If you have a filling come out, it’s necessary to get the filling replaced as soon as possible to ensure the long-term health of your tooth.  If you can’t afford it, there are temporary solutions available that you dentist may discuss with you.

Do you have any questions, comments, or concerns about losing a filling from your tooth?  Go ahead and leave a comment in the comments section below and I’ll get back to you.  Thanks for reading!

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Root Canals Stain Teeth
©Warren Goldswain/Shutterstock.com

Last week, Pam left a comment asking whether or not root canal treatment can darken a tooth.  I gave her a short answer, telling her that sometimes root canals can discolor teeth.

If you want to know about the four different ways that a root canal can darken your tooth, this article is for you.

4 Ways Getting a Root Canal Can Discolor or Stain Your Tooth

Pink Rubber Dental Dam1 – The tooth can get discolored if any pulp tissue is left inside the tooth.  If you’ve read this post about the anatomy of a tooth, then you know that the pulp is the center layer of the tooth.

It can be easy for a dentist to accidentally leave some pulp tissue inside of the tooth because sometimes the pulp isn’t all together in the middle of the tooth.  Sometimes there are little offshoots of pulp tissue in little tunnels that branch away from the main pulp chamber known as pulp horns.

The book Esthetic Dentistry by Aschheim states, “Elusive pulp horns and lateral extensions of the pulp chamber often remain untouched during routine endodontic access preparation…Careful removal of tissue and debris from these areas may help prevent subsequent tooth discoloration.”

If any pulp tissue is left inside of the tooth after the root canal is completed, it can decompose and eventually discolor the tooth.

How to fix discoloration caused by pulp tissue: Usually internal bleaching can remove any discoloration that was caused by pulp remnants left inside of the tooth.

2 – A tooth with a root canal get get discolored if root canal filling materials are left in the crown portion of the tooth.  When dentists do root canals, they remove the pulp tissue from the tooth (hopefully enough so that it doesn’t discolor the tooth – see above) and replace it with a liquid sealer and a solid rubber filling material called gutta percha.

This study showed that all root canal sealers can cause tooth discoloration when remnants of the sealer are left in the crown portion of the tooth.  Certain sealers may stain the tooth more than others.  Gutta percha is also believed to be able to discolor teeth.

Prevention is the best approach for this type of root canal discoloration.  The dentist can prevent this by removing any root canal filling materials that are in the crown portion of the tooth and keeping them isolated to the root portion of the tooth.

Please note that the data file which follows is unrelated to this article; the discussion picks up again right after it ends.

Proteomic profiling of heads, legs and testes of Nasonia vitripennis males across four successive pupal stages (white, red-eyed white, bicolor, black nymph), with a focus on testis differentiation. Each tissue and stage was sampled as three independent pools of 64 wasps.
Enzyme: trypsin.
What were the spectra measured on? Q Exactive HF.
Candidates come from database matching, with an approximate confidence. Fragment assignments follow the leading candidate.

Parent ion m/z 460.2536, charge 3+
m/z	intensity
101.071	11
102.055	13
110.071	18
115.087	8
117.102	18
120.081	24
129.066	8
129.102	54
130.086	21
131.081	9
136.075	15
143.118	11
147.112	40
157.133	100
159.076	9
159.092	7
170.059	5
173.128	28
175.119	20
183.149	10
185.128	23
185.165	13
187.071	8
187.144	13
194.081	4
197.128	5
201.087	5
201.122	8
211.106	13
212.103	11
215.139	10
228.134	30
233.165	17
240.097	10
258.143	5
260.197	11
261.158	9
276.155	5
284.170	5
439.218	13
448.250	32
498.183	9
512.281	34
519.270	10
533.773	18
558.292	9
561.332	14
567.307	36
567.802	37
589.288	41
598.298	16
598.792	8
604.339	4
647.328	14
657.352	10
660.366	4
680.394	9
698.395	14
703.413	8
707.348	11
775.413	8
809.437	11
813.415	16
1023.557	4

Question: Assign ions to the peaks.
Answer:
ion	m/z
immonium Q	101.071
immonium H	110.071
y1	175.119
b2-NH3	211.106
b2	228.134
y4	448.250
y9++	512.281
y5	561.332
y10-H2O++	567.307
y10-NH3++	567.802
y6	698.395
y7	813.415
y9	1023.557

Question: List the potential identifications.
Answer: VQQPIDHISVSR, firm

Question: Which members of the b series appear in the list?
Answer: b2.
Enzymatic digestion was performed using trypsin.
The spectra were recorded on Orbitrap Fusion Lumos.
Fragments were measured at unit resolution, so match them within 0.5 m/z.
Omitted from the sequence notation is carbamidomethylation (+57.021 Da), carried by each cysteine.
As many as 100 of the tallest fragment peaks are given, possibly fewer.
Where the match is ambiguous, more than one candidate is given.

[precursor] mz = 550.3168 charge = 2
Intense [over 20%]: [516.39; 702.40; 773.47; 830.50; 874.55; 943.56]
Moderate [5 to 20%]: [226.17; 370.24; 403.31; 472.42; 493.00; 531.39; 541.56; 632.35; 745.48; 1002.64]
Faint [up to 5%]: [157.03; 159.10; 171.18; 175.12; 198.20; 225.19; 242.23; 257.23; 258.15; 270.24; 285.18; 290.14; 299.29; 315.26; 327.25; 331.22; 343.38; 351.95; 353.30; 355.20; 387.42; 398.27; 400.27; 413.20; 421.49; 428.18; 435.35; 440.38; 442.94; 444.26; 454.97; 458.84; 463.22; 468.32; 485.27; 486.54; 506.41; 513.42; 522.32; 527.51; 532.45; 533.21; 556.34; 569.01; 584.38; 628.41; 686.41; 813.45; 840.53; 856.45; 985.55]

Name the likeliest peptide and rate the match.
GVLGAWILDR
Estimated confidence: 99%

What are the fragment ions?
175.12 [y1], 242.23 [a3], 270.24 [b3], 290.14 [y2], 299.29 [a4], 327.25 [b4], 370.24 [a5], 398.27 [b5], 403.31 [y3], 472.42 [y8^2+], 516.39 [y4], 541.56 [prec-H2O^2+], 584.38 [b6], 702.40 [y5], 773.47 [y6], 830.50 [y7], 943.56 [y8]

How to fix discoloration caused by root canal filling materials: Internal bleaching is the best method to remove this type of root canal discoloration.  However, if the staining was caused by a sealer with a high metal content, bleaching may not be extremely successful and if it is, the tooth may discolor again in the future.

3 – Medications that are put into the root canal can discolor a tooth with a root canal.  Sometimes dentists add certain medications when they do root canals to help increase the chances that the root canal will be successful.

The book Endodontics: Principles and Practice by Torabinejad says, “Several medicaments have the potential to cause internal discoloration of the dentin.  Phenolic or iodoform-based…medications, sealed in the root canal space, are in direct contact with dentin, sometimes for long periods, allowing for their penetration and oxidization.   These compounds have a tendency to discolor the dentin gradually.”

How to fix discoloration caused by root canal medications: A majority of root canal discoloration caused by medications can be reversed by simply bleaching the tooth.

4 – A tooth with a root canal can get discolored depending the material that is put inside of the crown.  If an amalgam (silver metal) filling is used to build the crown of the tooth back up after completion of the root canal, the amalgam filling can stain the tooth a dark gray color.

You can prevent this staining by asking your dentist to not use amalgam to fill any of your front teeth so that your smile remains aesthetically pleasing.

How to fix a discoloration in a tooth with a root canal caused by an amalgam filling:  Metallic discoloration caused by an amalgam filling is hard to remove, but some experts say that internal bleaching may work depending on how discolored the tooth is.  Sometimes, replacing the metal filling with a white composite filling can help gradually reduce the staining caused by the amalgam filling.

Conclusion

As you can see, there are a variety of ways that root canals can discolor your teeth, but they are usually reversible.

This doesn’t mean that root canals will always discolor your teeth.  I had a root canal on a tooth four years ago.  I had it filled with a white composite filling and it hasn’t discolored.

In fact, many times a root canal can turn a discolored tooth white again!

Do you have any comments or questions about tooth discoloration due to root canal treatment?  I’d love to hear what you have to say in the comments section below.  Thanks for reading!